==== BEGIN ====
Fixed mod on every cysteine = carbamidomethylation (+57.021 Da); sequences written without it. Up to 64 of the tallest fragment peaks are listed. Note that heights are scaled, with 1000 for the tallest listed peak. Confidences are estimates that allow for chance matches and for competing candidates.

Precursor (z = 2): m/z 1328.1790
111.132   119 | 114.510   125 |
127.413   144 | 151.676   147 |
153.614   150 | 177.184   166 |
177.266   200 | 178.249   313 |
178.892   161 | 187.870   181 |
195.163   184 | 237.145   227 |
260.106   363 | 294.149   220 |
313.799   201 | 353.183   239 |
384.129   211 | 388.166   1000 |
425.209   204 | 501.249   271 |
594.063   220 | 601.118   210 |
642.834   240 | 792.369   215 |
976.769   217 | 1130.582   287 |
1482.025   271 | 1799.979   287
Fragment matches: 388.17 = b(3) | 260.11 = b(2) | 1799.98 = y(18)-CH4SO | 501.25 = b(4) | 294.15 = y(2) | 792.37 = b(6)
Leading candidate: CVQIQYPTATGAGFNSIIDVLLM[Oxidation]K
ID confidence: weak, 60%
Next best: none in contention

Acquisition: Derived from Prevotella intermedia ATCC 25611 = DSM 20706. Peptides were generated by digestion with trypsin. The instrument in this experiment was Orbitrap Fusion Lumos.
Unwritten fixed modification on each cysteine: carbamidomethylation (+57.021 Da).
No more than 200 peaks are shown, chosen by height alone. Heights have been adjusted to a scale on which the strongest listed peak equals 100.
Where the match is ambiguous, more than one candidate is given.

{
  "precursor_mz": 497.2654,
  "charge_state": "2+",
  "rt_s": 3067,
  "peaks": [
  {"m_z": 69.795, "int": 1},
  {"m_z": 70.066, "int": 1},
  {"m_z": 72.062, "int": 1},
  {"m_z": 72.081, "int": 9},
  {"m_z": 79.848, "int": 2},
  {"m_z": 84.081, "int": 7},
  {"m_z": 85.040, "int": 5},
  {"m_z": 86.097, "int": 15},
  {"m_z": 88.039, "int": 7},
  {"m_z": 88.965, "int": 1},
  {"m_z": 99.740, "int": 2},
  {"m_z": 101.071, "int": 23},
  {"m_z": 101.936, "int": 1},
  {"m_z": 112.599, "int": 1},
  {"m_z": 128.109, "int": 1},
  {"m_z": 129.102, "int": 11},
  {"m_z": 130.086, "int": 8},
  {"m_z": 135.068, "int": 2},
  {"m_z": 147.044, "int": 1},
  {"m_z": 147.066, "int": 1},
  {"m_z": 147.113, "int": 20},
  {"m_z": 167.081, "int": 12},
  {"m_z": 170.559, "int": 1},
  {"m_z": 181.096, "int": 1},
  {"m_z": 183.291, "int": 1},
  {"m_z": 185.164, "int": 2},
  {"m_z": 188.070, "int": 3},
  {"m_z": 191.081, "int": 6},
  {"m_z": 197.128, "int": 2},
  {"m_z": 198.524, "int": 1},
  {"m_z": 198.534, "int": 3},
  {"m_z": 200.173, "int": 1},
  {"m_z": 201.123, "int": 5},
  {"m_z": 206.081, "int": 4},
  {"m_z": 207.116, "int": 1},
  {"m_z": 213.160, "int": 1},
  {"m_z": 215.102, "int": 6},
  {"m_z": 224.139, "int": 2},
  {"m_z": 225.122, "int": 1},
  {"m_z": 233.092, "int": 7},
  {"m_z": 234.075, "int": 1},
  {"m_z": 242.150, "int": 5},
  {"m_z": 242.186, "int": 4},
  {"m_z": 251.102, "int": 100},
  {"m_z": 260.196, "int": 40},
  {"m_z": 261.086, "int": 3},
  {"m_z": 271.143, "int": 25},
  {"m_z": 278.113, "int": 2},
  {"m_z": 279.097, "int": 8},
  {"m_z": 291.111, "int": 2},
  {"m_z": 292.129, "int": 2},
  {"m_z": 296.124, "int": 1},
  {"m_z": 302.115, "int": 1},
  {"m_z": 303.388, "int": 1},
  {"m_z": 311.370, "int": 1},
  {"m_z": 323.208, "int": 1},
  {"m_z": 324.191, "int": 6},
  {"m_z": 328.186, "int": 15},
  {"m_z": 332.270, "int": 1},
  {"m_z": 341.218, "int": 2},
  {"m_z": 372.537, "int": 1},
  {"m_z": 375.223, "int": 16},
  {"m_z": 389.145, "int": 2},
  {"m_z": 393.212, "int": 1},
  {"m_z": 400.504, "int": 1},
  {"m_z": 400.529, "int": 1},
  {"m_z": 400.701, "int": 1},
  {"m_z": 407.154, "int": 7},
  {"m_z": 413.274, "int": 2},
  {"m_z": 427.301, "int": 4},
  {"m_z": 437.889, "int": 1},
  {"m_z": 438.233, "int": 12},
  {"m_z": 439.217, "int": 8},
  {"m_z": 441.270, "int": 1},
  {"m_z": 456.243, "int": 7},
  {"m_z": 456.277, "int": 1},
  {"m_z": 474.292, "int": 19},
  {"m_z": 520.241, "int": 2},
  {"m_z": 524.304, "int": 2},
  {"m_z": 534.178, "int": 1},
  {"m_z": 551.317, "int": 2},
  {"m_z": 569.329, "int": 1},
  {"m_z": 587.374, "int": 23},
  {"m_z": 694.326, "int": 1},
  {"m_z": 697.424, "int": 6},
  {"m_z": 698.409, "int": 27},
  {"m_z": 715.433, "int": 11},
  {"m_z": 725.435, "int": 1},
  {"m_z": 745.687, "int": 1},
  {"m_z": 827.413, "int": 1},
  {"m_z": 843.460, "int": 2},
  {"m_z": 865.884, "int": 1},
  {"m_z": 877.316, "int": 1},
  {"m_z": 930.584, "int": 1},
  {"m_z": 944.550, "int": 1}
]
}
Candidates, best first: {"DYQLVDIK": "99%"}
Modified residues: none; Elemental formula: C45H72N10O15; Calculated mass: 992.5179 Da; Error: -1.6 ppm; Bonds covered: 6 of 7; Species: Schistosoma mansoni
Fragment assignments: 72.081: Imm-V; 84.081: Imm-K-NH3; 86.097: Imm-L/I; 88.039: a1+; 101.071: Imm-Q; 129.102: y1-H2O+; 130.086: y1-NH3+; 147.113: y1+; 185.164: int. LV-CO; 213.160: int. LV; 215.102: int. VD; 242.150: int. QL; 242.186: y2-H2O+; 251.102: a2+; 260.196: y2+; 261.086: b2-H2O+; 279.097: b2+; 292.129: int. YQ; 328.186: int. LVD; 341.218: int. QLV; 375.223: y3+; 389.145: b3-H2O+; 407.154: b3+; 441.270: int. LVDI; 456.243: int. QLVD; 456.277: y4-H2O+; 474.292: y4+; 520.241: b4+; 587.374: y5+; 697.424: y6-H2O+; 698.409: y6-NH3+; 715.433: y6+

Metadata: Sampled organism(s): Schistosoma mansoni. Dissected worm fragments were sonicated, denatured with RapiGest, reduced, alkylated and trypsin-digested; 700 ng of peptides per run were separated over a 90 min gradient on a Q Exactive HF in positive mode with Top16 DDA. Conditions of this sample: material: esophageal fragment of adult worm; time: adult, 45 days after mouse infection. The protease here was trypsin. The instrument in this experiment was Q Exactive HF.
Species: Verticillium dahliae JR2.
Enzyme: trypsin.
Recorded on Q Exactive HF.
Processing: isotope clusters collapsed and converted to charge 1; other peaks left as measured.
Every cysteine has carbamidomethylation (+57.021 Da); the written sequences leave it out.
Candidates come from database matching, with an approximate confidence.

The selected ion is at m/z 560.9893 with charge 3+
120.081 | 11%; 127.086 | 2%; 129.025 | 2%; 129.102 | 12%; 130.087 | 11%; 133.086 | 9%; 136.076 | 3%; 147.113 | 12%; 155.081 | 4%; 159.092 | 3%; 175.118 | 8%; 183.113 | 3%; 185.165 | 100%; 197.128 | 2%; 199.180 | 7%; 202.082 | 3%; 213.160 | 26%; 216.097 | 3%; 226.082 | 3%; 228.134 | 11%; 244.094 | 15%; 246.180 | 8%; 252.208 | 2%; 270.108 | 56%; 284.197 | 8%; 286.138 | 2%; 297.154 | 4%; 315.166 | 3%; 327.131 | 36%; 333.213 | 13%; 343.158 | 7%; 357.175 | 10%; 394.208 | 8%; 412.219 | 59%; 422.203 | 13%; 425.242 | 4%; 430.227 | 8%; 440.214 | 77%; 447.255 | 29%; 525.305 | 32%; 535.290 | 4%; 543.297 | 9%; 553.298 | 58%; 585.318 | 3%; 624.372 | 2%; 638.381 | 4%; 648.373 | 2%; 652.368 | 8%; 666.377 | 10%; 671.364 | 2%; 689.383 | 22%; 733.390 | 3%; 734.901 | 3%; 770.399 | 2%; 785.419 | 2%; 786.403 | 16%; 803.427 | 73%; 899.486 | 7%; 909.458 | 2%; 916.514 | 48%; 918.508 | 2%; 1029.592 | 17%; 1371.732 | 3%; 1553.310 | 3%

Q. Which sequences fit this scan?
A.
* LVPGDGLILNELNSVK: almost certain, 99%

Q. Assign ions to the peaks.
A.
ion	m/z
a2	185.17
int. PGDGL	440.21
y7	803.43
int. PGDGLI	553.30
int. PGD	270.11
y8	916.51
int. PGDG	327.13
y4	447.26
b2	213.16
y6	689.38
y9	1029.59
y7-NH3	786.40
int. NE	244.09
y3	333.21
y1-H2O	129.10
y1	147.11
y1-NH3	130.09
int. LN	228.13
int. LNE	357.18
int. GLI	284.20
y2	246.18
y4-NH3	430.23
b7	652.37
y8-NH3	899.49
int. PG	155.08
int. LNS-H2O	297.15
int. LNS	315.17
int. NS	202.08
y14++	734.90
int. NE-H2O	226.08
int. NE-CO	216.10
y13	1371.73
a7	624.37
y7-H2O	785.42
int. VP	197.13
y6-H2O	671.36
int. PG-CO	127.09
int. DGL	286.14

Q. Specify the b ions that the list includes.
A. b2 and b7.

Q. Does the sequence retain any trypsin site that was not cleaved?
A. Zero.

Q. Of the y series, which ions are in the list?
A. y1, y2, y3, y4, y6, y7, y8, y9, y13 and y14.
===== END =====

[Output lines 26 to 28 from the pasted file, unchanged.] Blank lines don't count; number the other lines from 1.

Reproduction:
  "precursor_mz": 497.2654,
  "charge_state": "2+",
  "rt_s": 3067,